Chilean President Sebastian Pinera replaced his Cabinet Monday following days of violent protests that have paralyzed the country, seen the military return to the streets, and led to the deaths of at least 20 people.
According to Pinera’s official Twitter account, the purpose of the change was to allow for open dialogue and justice in an attempt to solve the biggest political crisis since the country’s transition to democracy in 1990. The move comes two days after the President asked all of his ministers to resign.
Pinera replaced eight key members of his Cabinet, including the Ministers of Interior, Finance and Labor, as well as the Secretariat of the Presidency, which is akin to the Chief of Staff.
Despite the reshuffle, thousands of protesters returned to the streets of the Chilean capital Monday, calling for Pinera’s resignation and clashing with security forces in violent street battles.
A fire broke out on the corner of a main street in Santiago, engulfing clothing stores, a McDonald’s and a medical center, according to CNN Chile. Police have responded by firing tear gas, rubber bullets, and water cannons.
Government spokeswoman Karla Rubilar said in a televised address Monday evening that “people are tired of this violence and chaos.”
“How is this destruction helping to make the country better?” she said.
Pinera has called the protesters’ demands “legitimate” in a country that has among the highest levels of income inequality in the world.
The president has promised social and economic reforms to tackle issues at the heart of the unrest, including pension raises, affordable medical insurance, lowering the prices of medicines and stabilizing electricity prices.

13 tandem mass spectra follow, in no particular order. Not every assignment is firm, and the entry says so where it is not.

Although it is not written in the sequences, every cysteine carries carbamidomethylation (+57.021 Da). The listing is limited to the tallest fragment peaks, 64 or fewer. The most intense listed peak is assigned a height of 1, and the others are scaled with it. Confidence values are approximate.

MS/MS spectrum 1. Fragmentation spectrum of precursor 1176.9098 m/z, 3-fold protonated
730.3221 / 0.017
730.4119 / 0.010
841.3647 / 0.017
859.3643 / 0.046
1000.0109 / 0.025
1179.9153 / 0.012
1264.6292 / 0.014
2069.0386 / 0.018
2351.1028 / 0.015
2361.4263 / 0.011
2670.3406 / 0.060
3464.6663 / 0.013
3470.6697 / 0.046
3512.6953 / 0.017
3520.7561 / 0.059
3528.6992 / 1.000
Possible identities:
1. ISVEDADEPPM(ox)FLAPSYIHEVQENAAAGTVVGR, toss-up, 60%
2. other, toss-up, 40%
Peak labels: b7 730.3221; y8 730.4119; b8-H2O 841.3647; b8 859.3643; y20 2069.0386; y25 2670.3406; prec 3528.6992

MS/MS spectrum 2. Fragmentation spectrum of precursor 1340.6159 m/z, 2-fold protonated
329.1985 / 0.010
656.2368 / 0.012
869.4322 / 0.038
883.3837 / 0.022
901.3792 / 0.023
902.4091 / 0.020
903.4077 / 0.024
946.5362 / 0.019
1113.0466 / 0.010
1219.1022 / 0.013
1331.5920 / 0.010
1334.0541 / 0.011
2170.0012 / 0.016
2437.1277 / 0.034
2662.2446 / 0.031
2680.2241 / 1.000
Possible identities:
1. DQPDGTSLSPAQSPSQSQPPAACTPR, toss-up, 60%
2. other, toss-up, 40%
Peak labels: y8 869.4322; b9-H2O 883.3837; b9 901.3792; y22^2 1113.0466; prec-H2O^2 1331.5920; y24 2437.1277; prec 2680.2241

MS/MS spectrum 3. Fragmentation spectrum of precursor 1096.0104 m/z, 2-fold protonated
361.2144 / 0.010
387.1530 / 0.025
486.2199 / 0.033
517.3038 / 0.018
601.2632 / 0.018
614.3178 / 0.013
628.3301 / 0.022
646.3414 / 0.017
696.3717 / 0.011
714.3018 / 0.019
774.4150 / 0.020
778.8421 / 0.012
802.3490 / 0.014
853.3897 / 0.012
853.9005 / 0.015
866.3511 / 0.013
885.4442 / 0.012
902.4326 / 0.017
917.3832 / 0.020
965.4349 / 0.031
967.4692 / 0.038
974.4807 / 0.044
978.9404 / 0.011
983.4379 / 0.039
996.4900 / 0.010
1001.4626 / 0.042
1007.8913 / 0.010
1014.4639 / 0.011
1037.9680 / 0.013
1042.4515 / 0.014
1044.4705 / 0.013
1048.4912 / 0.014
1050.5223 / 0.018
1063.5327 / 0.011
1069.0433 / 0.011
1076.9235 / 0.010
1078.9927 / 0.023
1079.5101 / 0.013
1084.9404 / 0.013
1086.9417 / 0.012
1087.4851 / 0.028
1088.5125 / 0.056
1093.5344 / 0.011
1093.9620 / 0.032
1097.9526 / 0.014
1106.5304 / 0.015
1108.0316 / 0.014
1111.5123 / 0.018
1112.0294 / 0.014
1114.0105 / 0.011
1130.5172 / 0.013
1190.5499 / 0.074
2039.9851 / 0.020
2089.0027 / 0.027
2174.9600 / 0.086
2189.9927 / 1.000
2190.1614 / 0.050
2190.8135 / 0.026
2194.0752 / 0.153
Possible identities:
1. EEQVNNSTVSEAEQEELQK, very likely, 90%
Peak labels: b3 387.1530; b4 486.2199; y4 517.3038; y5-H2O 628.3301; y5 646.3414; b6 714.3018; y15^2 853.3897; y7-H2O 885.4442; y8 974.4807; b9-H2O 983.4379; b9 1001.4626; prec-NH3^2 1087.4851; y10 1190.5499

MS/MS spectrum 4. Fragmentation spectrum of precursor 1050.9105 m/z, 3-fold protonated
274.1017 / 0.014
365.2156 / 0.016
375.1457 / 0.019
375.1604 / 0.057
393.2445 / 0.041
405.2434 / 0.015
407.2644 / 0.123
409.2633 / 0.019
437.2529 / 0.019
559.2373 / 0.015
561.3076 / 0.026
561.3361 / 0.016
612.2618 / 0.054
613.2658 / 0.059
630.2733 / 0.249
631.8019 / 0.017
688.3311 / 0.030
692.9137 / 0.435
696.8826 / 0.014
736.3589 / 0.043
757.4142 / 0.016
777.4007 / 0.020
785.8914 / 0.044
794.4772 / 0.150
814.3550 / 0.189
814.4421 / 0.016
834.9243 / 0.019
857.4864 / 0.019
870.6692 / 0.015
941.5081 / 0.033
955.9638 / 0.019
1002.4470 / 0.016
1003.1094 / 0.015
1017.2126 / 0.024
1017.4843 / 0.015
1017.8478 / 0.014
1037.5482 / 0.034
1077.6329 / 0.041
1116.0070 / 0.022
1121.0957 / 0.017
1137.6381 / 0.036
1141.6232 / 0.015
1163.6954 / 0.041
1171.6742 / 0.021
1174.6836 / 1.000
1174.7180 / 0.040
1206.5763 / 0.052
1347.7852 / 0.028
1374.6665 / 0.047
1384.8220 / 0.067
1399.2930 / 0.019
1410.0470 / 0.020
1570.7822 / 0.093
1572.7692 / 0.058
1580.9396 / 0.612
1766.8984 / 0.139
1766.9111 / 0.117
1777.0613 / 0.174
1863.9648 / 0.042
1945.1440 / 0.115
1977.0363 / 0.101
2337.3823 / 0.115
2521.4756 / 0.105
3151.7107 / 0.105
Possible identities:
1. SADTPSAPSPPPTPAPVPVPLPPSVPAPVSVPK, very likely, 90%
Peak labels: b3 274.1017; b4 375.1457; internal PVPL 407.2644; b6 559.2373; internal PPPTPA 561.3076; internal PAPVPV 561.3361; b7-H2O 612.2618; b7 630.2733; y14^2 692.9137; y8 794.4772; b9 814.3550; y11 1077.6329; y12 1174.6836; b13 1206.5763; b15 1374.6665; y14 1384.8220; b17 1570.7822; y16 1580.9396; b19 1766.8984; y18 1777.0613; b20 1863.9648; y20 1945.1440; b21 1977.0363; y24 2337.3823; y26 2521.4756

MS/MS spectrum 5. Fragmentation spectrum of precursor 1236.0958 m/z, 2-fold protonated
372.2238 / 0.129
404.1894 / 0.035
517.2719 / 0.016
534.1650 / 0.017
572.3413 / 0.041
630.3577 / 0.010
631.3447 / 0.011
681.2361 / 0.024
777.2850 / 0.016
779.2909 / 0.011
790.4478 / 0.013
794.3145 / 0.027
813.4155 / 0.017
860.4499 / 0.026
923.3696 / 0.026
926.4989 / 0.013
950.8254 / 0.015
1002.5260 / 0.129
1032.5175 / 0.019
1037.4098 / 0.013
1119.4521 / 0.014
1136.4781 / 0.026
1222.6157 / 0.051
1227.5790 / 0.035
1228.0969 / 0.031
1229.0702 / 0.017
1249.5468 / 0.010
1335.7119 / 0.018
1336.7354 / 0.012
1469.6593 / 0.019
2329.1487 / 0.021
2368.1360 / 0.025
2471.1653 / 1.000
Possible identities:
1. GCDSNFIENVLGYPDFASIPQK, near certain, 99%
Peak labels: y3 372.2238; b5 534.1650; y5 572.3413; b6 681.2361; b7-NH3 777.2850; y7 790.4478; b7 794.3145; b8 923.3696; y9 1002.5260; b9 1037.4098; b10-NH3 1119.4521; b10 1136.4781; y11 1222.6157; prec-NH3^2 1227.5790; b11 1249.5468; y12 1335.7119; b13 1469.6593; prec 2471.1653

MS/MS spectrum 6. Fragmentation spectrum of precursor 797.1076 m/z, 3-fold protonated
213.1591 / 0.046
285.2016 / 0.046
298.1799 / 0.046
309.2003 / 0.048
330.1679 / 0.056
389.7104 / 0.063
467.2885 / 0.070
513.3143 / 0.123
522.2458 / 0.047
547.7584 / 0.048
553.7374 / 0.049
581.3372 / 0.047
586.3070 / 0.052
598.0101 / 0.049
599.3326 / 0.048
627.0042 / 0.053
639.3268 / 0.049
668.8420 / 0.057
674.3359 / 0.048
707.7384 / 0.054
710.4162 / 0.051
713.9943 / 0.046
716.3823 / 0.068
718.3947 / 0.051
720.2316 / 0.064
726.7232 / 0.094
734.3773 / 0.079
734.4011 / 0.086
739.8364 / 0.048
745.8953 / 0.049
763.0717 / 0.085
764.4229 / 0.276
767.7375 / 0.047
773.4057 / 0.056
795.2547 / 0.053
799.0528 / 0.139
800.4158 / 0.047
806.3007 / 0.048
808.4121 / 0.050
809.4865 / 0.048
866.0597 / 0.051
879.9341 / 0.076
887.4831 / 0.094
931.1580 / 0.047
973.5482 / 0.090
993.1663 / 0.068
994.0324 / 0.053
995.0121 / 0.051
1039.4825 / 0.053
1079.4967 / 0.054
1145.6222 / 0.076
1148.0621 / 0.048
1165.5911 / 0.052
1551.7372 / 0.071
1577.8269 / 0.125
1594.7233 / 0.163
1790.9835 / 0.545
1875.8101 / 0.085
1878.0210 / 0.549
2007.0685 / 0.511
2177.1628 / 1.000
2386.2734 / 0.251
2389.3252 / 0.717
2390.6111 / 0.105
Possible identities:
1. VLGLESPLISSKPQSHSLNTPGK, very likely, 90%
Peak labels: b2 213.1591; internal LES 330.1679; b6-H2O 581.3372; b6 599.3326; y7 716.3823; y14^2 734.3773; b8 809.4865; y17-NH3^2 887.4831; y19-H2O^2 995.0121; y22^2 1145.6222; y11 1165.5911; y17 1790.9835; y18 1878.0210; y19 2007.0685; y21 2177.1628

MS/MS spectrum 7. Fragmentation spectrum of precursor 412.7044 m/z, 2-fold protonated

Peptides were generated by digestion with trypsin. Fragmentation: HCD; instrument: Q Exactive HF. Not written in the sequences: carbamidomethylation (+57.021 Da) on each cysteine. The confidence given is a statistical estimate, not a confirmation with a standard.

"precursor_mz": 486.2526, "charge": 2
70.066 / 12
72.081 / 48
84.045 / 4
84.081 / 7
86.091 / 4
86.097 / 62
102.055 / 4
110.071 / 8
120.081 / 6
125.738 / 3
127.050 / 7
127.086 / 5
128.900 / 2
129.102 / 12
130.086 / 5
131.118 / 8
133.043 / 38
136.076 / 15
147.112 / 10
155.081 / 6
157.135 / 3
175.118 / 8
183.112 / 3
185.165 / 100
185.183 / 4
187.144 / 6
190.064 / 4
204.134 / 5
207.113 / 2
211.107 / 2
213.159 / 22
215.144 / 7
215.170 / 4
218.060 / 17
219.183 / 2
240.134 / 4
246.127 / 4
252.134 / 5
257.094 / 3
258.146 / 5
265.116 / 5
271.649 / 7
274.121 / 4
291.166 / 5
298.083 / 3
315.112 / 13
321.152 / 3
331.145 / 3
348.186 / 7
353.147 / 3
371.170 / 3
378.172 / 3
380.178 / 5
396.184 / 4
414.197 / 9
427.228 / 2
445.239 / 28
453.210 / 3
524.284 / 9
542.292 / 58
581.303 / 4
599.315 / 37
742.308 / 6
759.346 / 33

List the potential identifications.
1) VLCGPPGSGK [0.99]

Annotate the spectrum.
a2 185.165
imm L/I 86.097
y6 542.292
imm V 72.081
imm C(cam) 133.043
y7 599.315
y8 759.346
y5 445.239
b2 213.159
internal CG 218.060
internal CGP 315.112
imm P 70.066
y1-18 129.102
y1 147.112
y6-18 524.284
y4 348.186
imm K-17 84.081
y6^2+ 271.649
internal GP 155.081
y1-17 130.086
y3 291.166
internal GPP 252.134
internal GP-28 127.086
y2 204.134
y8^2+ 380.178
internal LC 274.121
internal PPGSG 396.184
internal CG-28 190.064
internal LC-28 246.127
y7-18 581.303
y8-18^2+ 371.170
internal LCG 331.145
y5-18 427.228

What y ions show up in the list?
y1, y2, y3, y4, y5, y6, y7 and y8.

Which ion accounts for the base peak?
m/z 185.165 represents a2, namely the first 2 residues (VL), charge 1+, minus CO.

On Thursday, Pinera announced a cancellation of energy price hikes that would have affected “almost 7 million Chilean households,” he said.
But many demonstrators see his efforts as too little, too late and they continue to turn out in their hundreds of thousands.
On Monday, protesters held a vigil for those who have died during the unrest. Images show a fountain in front of the Tribunal de Justicia dyed red to represent blood as two women light candles.
Chile’s Interior Minister’s Office raised the death toll to 20 over the weekend. In a statement, the new toll includes a burned body discovered inside a supermarket that was set on fire on October 24 in Maipu, a commune of Santiago.
The protests initially began over a now-suspended price hike for subway tickets in Santiago but have since expanded, revealing anger among ordinary Chileans who feel they have been excluded from the nation’s economic rise.
Many are frustrated over economic inequalities, living costs, rising debt and corruption in a country that remains among the most prosperous and stable in Latin America.